''My father was a most enthusiastic man,'' said Dr. George Baer, the collector's son. ''Art was really in the air in my house from my earliest memories, with visits of people who came to the house to talk about art.'' One hundred drawings, a major part of the collection, went on display recently at the National ...
J.P. Morgan pressed George Baer to agree to arbitration ofthe strike. October 13. Roosevelt discussed with General John M. Schofield having he U.S. Army seize the coal mines and operate them until such time as the owners agreed to arbitration. October 14. J.P. Morgan met with Roosevelt regarding arbitration. October 16.
Hanna worked with banker J. P. Morgan to persuade coal railroad presidents of "the dangers that would accrue from the election of Mr. Bryan to the Presidency."11 George Baer, president of a coal railroad, claimed that both McKinley and Hanna had warned him that the coal strike could seriously hurt their party at the polls.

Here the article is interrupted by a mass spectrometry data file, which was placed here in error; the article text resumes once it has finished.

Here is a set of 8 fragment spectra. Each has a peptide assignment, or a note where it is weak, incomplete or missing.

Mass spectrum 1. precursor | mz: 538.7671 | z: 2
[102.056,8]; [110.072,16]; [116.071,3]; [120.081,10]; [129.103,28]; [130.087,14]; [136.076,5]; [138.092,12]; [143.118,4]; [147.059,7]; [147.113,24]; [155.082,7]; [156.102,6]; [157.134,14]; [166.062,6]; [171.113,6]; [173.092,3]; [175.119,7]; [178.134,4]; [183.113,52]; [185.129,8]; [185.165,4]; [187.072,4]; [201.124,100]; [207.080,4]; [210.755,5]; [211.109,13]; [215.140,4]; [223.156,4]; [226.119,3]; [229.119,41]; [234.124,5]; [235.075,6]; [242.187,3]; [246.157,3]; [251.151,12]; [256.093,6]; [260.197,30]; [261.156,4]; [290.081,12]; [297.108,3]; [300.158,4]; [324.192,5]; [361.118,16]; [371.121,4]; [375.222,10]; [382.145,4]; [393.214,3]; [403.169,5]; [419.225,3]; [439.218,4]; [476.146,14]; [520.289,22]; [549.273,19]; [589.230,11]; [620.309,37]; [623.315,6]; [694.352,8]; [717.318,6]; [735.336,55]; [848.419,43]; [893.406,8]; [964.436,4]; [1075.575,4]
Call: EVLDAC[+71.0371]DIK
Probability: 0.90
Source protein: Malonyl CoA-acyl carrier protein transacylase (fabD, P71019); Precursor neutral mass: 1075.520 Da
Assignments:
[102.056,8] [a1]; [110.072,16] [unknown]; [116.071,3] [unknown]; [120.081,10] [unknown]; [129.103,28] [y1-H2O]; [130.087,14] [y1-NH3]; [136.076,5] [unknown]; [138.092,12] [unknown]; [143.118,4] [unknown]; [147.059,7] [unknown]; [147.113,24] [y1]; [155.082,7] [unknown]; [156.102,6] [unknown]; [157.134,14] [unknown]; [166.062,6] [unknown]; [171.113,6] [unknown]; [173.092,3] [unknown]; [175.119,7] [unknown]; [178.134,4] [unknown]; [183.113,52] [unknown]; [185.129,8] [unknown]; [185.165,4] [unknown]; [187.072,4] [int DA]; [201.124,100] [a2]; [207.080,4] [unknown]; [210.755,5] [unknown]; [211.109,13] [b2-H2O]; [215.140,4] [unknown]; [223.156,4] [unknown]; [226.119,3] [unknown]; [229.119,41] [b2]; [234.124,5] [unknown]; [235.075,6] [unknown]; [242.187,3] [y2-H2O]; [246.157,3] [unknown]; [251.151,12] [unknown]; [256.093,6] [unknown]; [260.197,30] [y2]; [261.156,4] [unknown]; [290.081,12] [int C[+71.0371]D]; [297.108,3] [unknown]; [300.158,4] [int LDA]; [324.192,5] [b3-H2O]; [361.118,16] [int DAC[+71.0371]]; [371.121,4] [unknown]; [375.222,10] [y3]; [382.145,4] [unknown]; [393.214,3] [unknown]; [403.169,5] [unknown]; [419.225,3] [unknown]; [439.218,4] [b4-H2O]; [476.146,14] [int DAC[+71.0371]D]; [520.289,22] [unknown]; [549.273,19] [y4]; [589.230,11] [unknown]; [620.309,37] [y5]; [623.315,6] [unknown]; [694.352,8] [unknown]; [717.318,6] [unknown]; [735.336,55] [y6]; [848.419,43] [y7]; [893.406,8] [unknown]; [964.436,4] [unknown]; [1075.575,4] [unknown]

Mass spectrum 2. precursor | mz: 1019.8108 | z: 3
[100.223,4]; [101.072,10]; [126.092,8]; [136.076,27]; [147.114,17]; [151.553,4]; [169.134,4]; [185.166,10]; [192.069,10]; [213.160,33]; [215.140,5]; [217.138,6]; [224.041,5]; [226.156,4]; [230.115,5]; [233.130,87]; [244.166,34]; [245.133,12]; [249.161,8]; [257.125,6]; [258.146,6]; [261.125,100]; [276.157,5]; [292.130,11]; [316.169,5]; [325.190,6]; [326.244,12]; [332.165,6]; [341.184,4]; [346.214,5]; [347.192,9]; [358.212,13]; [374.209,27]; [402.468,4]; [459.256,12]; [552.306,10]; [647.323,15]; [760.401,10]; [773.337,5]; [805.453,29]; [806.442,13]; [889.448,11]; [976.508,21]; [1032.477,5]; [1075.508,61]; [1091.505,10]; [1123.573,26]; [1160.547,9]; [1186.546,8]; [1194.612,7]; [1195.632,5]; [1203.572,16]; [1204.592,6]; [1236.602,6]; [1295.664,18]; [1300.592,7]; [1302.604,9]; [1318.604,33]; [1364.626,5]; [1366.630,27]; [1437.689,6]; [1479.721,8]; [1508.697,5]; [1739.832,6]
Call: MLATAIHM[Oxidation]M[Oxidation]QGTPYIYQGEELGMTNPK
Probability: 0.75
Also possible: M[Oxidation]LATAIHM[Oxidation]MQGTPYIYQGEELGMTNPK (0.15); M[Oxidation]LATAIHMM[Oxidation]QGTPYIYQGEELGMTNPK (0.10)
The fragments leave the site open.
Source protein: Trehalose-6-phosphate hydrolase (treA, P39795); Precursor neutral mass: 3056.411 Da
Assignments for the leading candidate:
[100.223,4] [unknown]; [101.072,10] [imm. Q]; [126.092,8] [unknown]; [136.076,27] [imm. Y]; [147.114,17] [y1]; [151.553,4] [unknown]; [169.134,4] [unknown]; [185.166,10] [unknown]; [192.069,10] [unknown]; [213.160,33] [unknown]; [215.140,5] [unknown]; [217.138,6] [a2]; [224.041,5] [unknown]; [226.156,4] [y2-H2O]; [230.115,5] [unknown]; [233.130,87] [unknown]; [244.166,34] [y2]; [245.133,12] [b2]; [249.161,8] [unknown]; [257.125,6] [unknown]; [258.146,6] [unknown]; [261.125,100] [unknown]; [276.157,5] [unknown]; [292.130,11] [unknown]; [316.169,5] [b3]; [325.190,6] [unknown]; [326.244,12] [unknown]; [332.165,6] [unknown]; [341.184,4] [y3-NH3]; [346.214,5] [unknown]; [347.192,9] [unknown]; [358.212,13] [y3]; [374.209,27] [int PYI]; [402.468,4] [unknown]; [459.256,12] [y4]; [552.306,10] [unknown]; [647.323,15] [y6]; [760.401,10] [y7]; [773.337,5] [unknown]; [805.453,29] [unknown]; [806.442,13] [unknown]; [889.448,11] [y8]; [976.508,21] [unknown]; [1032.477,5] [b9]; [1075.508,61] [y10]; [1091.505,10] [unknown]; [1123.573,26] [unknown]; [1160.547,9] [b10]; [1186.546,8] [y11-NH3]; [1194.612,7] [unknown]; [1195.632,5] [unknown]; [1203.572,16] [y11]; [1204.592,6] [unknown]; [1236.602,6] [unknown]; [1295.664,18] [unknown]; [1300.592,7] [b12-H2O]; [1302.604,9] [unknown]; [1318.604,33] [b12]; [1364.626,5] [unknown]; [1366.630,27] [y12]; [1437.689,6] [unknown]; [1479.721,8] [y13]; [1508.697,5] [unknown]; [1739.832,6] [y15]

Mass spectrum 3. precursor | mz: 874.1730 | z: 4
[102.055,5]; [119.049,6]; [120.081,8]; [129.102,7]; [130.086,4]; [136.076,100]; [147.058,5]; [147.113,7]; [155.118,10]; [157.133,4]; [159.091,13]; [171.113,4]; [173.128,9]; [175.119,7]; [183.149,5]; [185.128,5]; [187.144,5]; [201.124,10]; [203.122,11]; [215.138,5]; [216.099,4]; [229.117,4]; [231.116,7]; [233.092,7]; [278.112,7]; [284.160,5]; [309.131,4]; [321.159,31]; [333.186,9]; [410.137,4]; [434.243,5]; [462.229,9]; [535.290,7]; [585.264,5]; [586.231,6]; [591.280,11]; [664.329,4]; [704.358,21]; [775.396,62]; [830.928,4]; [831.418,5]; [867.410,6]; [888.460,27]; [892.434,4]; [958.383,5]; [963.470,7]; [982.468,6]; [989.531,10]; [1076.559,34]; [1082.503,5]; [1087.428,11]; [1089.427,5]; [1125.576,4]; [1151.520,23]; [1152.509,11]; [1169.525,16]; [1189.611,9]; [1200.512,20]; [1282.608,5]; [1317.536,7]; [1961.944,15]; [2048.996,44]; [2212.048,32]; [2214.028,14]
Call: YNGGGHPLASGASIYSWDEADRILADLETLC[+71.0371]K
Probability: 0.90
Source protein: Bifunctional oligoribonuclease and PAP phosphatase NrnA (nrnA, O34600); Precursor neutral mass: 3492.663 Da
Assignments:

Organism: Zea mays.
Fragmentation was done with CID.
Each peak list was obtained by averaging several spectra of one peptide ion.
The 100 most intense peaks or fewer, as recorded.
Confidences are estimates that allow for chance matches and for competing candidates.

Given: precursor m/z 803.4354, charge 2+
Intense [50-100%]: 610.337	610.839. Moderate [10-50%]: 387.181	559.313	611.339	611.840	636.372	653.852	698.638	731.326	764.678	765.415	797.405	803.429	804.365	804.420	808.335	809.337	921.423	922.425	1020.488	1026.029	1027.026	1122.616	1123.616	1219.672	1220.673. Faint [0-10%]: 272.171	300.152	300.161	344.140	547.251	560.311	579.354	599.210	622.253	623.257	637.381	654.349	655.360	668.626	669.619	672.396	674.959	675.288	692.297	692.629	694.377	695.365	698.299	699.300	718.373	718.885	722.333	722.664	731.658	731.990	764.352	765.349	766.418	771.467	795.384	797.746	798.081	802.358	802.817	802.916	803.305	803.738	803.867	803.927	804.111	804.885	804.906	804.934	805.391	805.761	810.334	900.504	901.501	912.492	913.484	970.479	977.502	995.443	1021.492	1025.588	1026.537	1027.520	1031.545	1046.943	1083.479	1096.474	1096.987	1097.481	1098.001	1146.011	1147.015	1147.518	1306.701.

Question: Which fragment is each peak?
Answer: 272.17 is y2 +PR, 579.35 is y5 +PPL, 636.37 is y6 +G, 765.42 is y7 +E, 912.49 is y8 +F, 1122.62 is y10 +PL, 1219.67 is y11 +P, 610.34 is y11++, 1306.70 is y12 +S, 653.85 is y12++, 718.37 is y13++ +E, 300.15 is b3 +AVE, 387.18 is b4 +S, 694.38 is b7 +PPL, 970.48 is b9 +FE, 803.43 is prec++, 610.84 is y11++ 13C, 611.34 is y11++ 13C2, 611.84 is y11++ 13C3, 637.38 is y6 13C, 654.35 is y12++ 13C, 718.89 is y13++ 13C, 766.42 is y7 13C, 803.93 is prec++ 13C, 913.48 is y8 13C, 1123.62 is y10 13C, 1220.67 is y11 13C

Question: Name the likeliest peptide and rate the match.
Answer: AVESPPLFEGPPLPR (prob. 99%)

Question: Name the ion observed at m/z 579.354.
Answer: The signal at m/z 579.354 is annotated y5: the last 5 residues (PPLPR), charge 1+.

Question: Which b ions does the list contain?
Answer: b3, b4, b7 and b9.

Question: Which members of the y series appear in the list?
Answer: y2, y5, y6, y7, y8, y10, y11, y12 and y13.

Speaking for the Reading Railroad, one of the largest employers of miners, George Baer said, “These men [miners] don't suffer. Why, hell, half of them don't even speak English.” The strike soon had local impact. It certainly provided grist for the mill of that indefatigable Sumneytown diarist, Daniel Royer.